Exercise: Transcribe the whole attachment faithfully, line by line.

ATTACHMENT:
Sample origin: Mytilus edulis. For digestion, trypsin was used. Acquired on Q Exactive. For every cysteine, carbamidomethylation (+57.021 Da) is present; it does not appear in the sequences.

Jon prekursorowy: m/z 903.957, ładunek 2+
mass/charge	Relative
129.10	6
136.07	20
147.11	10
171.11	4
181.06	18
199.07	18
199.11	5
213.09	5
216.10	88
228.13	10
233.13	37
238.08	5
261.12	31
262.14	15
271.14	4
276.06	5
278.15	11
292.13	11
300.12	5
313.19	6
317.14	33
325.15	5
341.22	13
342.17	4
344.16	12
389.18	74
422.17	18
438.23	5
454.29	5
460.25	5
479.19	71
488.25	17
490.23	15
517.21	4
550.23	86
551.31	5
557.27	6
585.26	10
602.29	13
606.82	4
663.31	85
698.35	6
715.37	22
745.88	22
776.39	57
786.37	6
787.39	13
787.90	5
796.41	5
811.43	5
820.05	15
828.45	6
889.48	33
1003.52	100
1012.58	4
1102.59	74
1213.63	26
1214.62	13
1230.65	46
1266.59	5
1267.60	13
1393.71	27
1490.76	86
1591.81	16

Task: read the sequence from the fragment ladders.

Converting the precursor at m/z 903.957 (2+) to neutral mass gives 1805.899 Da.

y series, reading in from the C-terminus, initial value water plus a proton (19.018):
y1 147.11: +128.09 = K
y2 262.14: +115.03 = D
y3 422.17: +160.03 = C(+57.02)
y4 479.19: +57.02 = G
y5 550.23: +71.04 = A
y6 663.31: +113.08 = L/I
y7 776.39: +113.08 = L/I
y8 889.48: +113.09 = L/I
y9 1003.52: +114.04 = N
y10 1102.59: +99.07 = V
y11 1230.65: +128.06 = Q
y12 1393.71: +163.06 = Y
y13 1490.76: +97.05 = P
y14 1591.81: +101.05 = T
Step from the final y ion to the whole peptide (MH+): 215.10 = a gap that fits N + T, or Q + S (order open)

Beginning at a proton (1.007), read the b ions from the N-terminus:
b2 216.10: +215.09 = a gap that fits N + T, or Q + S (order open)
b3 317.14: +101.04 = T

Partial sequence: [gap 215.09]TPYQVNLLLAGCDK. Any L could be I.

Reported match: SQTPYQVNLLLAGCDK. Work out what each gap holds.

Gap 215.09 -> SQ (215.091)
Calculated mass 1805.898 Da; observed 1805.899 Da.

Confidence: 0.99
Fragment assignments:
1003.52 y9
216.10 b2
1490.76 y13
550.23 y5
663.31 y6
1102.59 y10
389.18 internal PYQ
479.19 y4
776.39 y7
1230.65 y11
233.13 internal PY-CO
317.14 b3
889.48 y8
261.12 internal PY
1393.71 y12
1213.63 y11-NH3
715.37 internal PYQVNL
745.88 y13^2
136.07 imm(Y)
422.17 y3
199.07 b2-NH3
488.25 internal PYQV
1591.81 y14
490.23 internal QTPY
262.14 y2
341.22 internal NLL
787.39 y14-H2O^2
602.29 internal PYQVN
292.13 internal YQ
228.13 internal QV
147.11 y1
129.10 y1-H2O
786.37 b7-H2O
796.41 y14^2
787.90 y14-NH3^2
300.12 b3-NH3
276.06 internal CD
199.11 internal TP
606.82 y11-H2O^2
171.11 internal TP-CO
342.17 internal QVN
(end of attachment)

Sample origin: Mytilus edulis. For digestion, trypsin was used. Acquired on Q Exactive. For every cysteine, carbamidomethylation (+57.021 Da) is present; it does not appear in the sequences.

Jon prekursorowy: m/z 903.957, ładunek 2+
mass/charge	Relative
129.10	6
136.07	20
147.11	10
171.11	4
181.06	18
199.07	18
199.11	5
213.09	5
216.10	88
228.13	10
233.13	37
238.08	5
261.12	31
262.14	15
271.14	4
276.06	5
278.15	11
292.13	11
300.12	5
313.19	6
317.14	33
325.15	5
341.22	13
342.17	4
344.16	12
389.18	74
422.17	18
438.23	5
454.29	5
460.25	5
479.19	71
488.25	17
490.23	15
517.21	4
550.23	86
551.31	5
557.27	6
585.26	10
602.29	13
606.82	4
663.31	85
698.35	6
715.37	22
745.88	22
776.39	57
786.37	6
787.39	13
787.90	5
796.41	5
811.43	5
820.05	15
828.45	6
889.48	33
1003.52	100
1012.58	4
1102.59	74
1213.63	26
1214.62	13
1230.65	46
1266.59	5
1267.60	13
1393.71	27
1490.76	86
1591.81	16

Task: read the sequence from the fragment ladders.

Converting the precursor at m/z 903.957 (2+) to neutral mass gives 1805.899 Da.

y series, reading in from the C-terminus, initial value water plus a proton (19.018):
y1 147.11: +128.09 = K
y2 262.14: +115.03 = D
y3 422.17: +160.03 = C(+57.02)
y4 479.19: +57.02 = G
y5 550.23: +71.04 = A
y6 663.31: +113.08 = L/I
y7 776.39: +113.08 = L/I
y8 889.48: +113.09 = L/I
y9 1003.52: +114.04 = N
y10 1102.59: +99.07 = V
y11 1230.65: +128.06 = Q
y12 1393.71: +163.06 = Y
y13 1490.76: +97.05 = P
y14 1591.81: +101.05 = T
Step from the final y ion to the whole peptide (MH+): 215.10 = a gap that fits N + T, or Q + S (order open)

Beginning at a proton (1.007), read the b ions from the N-terminus:
b2 216.10: +215.09 = a gap that fits N + T, or Q + S (order open)
b3 317.14: +101.04 = T

Partial sequence: [gap 215.09]TPYQVNLLLAGCDK. Any L could be I.

Reported match: SQTPYQVNLLLAGCDK. Work out what each gap holds.

Gap 215.09 -> SQ (215.091)
Calculated mass 1805.898 Da; observed 1805.899 Da.

Confidence: 0.99
Fragment assignments:
1003.52 y9
216.10 b2
1490.76 y13
550.23 y5
663.31 y6
1102.59 y10
389.18 internal PYQ
479.19 y4
776.39 y7
1230.65 y11
233.13 internal PY-CO
317.14 b3
889.48 y8
261.12 internal PY
1393.71 y12
1213.63 y11-NH3
715.37 internal PYQVNL
745.88 y13^2
136.07 imm(Y)
422.17 y3
199.07 b2-NH3
488.25 internal PYQV
1591.81 y14
490.23 internal QTPY
262.14 y2
341.22 internal NLL
787.39 y14-H2O^2
602.29 internal PYQVN
292.13 internal YQ
228.13 internal QV
147.11 y1
129.10 y1-H2O
786.37 b7-H2O
796.41 y14^2
787.90 y14-NH3^2
300.12 b3-NH3
276.06 internal CD
199.11 internal TP
606.82 y11-H2O^2
171.11 internal TP-CO
342.17 internal QVN